Do you ever really pay attention to the person who waits your table at a restaurant? To the person who washes your car, handles your bank transaction, or stocks the grocery shelves where you shop? Unless you live in a very small town or rural area, where everyone knows everyone, you may not even know anything about those people. And that’s only natural; there are only so many things and people we can pay close attention to at any one time. So unless there’s something distinctive about a person, so that you really notice, you’re not likely to pay that much attention.
That fact actually plays an important role in crime fiction. Being the sort of person no-one really notices can put a fictional murderer in a very advantageous position. Of course, it works for sleuths, too. The sleuth whom nobody pays much attention to can learn quite a lot.
In G.K. Chesterton’s short story The Invisible Man, private investigator Hercule Flambeau and his friend, Father Brown, investigate the strange murder of Isidore Smythe. What’s particularly odd about this case is that Smythe was murdered without anyone seeing a person going in or out of his apartment. The solution turns out to linked to that phenomenon of not really noticing everyone.
Agatha Christie uses this plot point in more than one of her stories (right, fans of The ABC Murders?). In fact, one of her recurring characters is an interesting example. He is Mr. Goby, a sort of private investigator who is very skilled at finding out information. He’s the sort of nondescript person whom nobody really notices. And so are the people he employs. They’re shop assistants, household staff, newspaper delivery people, and all sorts of other ‘nameless, faceless’ people who have access to information. It’s rare that Mr. Goby isn’t able to get answers.
There’s another kind of anonymity: the kind that comes from social structure. We see that, for instance, in Barbara Neely’s Blanche White. She is a professional housekeeper whom we first meet in Blanche on the Lam. Most of her employers are white, while she is black. In this case, really, the social divisions are along two lines: racial and socioeconomic. In many cases, her employers aren’t particularly interested in knowing her as a person. They see her as ‘the help;’ and, even though she’s a human being, she tends to ‘fade into the background.’ That actually proves to be very useful. Nobody pays much attention when to what she does, as long as the meals are on time and tasty, the laundry’s done, and so on. Once she learns the routine of the households in which she works, Blanche can move around without being much noticed.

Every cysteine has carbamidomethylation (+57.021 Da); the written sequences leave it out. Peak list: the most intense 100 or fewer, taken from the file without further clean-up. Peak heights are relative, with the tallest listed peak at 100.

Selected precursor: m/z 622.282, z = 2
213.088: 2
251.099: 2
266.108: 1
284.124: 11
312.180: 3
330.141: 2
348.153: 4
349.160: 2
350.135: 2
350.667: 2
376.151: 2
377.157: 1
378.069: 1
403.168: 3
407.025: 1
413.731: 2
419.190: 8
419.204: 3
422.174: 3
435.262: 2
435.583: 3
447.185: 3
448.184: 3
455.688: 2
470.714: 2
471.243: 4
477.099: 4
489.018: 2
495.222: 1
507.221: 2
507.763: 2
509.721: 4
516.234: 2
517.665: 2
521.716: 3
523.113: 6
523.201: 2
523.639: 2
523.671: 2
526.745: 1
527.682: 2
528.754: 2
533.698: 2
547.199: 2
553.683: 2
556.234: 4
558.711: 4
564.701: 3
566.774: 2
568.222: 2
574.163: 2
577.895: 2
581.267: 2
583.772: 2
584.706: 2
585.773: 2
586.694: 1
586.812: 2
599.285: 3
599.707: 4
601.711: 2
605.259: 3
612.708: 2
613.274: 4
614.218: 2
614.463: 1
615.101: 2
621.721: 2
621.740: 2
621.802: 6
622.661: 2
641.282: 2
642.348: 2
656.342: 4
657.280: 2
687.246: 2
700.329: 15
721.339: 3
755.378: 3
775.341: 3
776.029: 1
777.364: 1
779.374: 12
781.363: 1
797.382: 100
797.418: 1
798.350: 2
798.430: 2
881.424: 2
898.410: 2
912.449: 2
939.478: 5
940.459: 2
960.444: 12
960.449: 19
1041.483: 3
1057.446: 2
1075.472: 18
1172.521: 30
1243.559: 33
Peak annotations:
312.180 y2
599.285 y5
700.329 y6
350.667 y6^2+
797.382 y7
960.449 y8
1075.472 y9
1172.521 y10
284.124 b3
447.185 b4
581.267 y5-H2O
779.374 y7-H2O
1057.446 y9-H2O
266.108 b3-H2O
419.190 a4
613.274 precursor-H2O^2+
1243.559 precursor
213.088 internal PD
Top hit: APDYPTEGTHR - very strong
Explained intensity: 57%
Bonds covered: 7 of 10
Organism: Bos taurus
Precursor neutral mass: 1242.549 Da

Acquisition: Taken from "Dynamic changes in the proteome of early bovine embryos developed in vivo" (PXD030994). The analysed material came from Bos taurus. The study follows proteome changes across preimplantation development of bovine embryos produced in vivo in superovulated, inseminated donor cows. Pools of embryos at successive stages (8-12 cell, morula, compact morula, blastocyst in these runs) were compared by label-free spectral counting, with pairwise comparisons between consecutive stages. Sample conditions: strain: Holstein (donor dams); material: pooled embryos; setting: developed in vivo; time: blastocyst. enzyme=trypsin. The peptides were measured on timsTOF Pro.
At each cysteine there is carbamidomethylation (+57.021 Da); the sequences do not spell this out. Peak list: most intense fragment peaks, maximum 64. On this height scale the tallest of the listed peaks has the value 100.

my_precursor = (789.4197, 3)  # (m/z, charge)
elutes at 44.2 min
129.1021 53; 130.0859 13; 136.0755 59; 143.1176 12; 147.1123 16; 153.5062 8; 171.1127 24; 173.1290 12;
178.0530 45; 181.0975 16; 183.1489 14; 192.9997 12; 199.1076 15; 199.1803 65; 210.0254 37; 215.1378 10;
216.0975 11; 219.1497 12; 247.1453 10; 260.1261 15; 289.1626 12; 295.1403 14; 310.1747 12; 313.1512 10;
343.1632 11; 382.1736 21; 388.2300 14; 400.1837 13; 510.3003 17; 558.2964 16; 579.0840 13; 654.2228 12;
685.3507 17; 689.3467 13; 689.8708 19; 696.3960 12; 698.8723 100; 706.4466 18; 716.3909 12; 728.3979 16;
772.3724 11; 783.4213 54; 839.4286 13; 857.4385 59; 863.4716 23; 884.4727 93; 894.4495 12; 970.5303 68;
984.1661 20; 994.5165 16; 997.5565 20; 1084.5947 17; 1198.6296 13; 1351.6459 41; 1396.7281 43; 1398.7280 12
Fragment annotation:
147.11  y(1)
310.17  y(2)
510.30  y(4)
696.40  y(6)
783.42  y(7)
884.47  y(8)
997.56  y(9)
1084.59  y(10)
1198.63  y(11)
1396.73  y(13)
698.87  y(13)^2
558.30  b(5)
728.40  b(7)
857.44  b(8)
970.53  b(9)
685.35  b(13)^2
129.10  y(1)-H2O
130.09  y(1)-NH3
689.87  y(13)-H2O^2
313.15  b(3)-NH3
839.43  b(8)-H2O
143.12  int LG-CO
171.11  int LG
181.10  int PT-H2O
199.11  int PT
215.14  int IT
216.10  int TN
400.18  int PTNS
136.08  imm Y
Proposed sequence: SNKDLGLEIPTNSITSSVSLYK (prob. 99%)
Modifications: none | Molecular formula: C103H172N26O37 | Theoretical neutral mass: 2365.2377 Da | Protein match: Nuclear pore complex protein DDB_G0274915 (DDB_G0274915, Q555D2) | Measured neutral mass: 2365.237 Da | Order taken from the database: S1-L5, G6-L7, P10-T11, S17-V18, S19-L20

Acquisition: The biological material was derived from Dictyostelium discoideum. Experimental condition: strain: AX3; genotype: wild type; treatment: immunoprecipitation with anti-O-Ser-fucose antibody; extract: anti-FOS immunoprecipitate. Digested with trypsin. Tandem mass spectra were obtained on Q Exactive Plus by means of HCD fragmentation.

There’s also Alan Bradley’s Flavia de Luce. She’s a pre-teen, so most people don’t notice her as they would an adult. And she takes advantage of that. Even though she lives in the kind of village where people do know each other, she can still ride around on her bike without people checking where she’s going. People don’t raise eyebrows when they see her, and so on. In some senses, she’s limited in terms of what she can learn. But that very limit (her youth) also allows her to escape a lot of notice.
In Luiz Aflredo Garcia-Roza’s Alone in the Crowd, we are introduced to Hugo Breno, a teller at Rio de Janeiro’s Caixa Econômica Federal. He’s not the kind of person that you’d pay much attention to; there’s nothing really distinctive about his appearance. And that’s been very helpful to him. He falls under suspicion when one of his regular customers, Dona Laureta Sales Ribeioro, is killed after falling (or being pushed) under a bus. It turns out that she visited the bank on the day she died, and then went to the police station and asked to speak to Inspector Espinosa. He wasn’t able to break free to speak to her, and now, he feels a sense of responsibility. He also suspects (because of her visit) that her death was no accident. So he takes a special interest in this case, and it turns out that this case touches on his past as well as Breno’s.
And then there’s real estate agent William Heming, whom we meet in Phil Hogan’s A Pleasure and a Calling. He’s not the sort of person you notice very much, or remember well. He’s just the house agent. Once the hands are shaken and the keys turned over, nobody really thinks about him at all. And that’s just how he likes it. What people aren’t aware of is that Mr. Heming is a lot more observant of them than they are of him. And he’s kept keys to all of the houses he’s sold. When a body is discovered in one of the town’s backyards, Mr. Heming is as concerned as anyone. If too much comes out, and people start to notice him, the people in the town might learn that he has interests besides selling homes.
See what I mean? There are all sorts of people we encounter whom we don’t even really notice. And sometimes, that turns out to be a mistake…
*NOTE: The title of this post is a line from Nina Mouskouri’s Bill.